Review articles

Lenovo Yoga Book with Windows Review

The Yoga Book is one of the most attractive pieces of hardware I’ve used this year. Lenovo is aiming for the best of both worlds: a compact tablet that’s easy to hold and transport; and an on-the-go laptop that isn’t hindered by an awkward dock. But going from concept to actual product, how well does it work?

PlayStation VR Review

I’ve been using Sony's PlayStation VR for the better part of a week and have played a handful of the games that will be available at launch. I’ve been impressed by some things, turned off by others, and made nauseous by a few. Throughout that time I’ve also been disappointed. Read on for the full review.

HTC One X9 Review: What went wrong?

The HTC One X9 is a classic example of a mid-range handset. It has marginally better hardware than budget offerings - a 5.5-inch 1080p display, a Helio X10 SoC, 32 GB of storage, a 13-megapixel camera with OIS, and a metal build - but it just doesn't do enough for the price. It's not a terrible phone, but it's simply too expensive.

Deus Ex: Mankind Divided Review

In Deus Ex's vision of the future, unchecked technological advancement has thrown the world into disarray as multinational corporations have grown as powerful as governments. (I know, I can't believe it either.) It's the year 2029 and breakthroughs in bioengineering have allowed humans to augment themselves with cybernetic implants... read the full review.

Beautiful, but so flawed: No Man's Sky review

No Man’s Sky is an unusual and contradictory game, one that asks very little of its players while simultaneously demanding a great deal. It’s a frustrating failure in many ways, technically unpolished and seemingly unfinished. No Man’s Sky reaches for the sun and comes back with a light bulb. I’m pretty much fine with the light bulb.

AMD Radeon RX 470 Review: Almost an RX 480 and that's a good thing

The Radeon RX 470 should be an exciting product for a few reasons. First, this is an affordable sub-$200 GPU within the reach of most gamers. Coming from the first Polaris 10 board, we expect this to be an extremely capable 1080p gamer while 1440p should also be playable. The RX 470 also only comes in a 4GB version, which I personally feel is the right choice here.

Nvidia GeForce GTX 1070 Review: Titan X-like performance for a fraction of the price

As attractive as the GeForce GTX 1080 is, many enthusiasts are undoubtedly holding out for the much more affordable GeForce GTX 1070. Partner cards will start at $380, while Nvidia's Founders Edition will retail for $450. With Titan X and 980 Ti-like performance, the GTX 1070 looks like the best option for 1440p gamers, delivering well north of 60 FPS in nearly every game we tested.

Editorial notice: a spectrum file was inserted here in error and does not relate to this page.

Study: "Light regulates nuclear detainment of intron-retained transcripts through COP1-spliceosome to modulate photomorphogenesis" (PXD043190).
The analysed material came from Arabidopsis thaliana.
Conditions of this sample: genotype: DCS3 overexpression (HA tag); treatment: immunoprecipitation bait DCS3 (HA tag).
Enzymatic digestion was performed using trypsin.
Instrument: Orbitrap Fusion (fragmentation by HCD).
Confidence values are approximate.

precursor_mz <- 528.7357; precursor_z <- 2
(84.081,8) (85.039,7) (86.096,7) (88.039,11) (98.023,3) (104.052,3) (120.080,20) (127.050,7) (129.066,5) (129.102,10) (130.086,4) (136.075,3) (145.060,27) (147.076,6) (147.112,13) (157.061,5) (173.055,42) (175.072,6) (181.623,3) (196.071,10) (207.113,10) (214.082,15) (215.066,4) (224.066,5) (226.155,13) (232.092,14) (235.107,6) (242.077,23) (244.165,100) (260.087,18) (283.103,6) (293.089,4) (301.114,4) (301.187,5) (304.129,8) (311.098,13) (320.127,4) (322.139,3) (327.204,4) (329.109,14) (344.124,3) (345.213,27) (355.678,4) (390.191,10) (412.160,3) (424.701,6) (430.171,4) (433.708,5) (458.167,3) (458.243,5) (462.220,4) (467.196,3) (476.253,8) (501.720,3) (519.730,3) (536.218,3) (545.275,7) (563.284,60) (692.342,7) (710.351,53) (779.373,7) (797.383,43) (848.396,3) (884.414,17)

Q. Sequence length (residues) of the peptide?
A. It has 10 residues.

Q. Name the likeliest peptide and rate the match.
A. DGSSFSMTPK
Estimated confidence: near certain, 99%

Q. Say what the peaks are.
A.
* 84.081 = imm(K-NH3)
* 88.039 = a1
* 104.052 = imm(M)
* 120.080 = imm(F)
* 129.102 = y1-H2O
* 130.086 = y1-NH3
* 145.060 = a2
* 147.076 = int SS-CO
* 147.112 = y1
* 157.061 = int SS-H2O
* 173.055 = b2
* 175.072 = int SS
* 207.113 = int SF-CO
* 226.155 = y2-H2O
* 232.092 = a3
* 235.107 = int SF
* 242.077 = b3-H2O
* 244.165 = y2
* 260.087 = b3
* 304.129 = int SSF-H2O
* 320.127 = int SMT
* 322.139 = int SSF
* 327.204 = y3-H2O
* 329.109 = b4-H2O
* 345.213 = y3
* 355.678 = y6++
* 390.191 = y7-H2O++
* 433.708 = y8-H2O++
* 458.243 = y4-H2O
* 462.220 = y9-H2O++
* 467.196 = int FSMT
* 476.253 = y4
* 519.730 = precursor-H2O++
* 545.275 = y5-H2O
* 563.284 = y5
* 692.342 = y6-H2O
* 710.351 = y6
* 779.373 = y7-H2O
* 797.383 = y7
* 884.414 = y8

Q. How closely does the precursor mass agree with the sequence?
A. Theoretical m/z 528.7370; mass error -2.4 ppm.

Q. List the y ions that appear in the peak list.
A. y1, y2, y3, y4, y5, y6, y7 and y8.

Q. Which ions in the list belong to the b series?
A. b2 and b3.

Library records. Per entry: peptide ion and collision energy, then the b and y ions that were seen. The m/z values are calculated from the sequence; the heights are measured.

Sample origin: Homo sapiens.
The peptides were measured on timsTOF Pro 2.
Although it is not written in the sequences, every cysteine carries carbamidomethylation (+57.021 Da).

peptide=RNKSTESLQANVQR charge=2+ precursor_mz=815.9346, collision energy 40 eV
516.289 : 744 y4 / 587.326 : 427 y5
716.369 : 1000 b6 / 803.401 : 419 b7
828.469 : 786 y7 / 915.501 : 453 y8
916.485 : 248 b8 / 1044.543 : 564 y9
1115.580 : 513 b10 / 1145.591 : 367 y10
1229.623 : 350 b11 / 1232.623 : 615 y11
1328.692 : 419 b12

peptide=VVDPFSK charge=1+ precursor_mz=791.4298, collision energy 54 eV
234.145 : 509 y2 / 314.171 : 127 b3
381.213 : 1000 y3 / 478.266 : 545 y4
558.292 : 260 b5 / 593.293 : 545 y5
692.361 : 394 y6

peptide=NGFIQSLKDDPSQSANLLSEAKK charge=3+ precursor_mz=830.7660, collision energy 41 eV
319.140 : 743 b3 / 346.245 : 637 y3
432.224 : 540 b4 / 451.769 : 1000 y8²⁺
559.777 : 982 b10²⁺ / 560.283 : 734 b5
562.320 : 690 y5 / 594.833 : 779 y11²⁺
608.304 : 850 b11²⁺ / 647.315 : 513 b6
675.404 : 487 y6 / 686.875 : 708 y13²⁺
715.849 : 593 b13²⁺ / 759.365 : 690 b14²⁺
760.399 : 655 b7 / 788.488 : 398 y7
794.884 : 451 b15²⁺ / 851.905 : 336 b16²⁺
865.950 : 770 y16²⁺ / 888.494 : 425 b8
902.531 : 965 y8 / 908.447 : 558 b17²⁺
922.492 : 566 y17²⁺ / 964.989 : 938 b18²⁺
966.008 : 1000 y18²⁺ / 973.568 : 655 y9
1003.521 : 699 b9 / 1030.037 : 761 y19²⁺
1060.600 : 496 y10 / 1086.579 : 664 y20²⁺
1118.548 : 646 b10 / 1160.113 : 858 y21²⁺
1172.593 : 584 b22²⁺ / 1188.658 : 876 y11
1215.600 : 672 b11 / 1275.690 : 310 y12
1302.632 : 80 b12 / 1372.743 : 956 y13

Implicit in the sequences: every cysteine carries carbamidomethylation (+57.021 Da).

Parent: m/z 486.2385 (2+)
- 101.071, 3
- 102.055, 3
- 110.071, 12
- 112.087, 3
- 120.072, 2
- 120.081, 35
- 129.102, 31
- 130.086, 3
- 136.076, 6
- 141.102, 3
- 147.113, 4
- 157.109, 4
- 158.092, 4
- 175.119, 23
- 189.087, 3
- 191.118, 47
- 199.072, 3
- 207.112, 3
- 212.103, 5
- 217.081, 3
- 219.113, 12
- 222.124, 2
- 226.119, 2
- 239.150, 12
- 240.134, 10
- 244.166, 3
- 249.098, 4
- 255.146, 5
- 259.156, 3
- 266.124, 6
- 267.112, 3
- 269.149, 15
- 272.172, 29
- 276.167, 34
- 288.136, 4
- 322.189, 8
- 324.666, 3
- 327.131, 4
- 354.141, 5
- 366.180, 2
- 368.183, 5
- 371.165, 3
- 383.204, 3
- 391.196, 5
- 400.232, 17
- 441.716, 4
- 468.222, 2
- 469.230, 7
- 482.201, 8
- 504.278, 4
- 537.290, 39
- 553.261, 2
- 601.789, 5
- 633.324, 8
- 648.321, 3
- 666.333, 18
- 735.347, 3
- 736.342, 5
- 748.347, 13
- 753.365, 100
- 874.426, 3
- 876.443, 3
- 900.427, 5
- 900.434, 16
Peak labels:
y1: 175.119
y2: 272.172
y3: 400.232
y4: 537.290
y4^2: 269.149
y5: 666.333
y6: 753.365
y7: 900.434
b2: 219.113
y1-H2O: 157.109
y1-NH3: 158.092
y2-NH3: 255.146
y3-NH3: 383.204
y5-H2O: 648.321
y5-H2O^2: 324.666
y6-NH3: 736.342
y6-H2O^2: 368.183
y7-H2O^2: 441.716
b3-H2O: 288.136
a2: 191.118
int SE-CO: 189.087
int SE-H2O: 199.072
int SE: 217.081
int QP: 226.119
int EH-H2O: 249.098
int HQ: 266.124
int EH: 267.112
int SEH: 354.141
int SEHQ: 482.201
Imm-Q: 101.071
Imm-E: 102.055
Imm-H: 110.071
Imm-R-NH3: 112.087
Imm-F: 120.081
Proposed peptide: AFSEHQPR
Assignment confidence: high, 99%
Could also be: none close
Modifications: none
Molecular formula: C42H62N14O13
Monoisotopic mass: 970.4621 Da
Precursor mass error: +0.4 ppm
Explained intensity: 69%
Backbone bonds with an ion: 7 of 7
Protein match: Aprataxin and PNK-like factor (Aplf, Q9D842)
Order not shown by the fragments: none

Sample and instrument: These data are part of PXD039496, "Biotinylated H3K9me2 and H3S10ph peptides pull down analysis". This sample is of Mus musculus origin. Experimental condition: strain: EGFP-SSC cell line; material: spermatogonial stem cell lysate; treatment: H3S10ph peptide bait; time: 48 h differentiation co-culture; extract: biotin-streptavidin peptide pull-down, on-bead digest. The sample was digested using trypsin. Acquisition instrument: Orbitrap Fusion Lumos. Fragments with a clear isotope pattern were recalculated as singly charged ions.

Corsair Carbide 400Q Review: Affordable, Minimalist Mid Tower

With its vast experience of case building, Corsair must have foreseen that the Carbide 600C we reviewed last month wouldn't appeal to everyone with its inverted ATX layout, so its counteroffer seems premeditated. The new Carbide 400 series takes a more traditional approach while keeping the clean lines and curved solid-steel exterior of the 600 series for a great minimalist look.

Windows 10, the TechSpot Review

Windows 10 is the best Windows you can run today. This alone should make it a big win, not to mention the fact that it's "free." However I don't think Windows 10 is there yet. Can Windows 10 bring seamless updates that one or two years from now will make it the best, most polished desktop OS available, and still be called Windows 10? Microsoft must prove itself under this new direction.

HTC One M9 Review: Solid Evolution

HTC’s signature metal body makes a repeated appearance on the new One M9 and it looks absolutely fantastic. The two-tone, two-finish design adds an extra bit of flare to the well-crafted, premium build, making this phone one of the most attractive on the market today. But where does One M9 fall short and where is it better than the competition?

htc one m9 review

Mid-Tower Shootout: A trio of sub-$70 cases compared

Mid-towers are by far the most popular case form factor, supporting most full-sized hardware including the ever abundant ATX motherboards and power supplies, while typically costing only $50 to $75. In most situations, anything in that range will be adequate for a standard build, but Silverstone, Corsair and In Win have launched new contenders that are said to deliver the build quality, design, features and performance of pricier models without breaking the bank.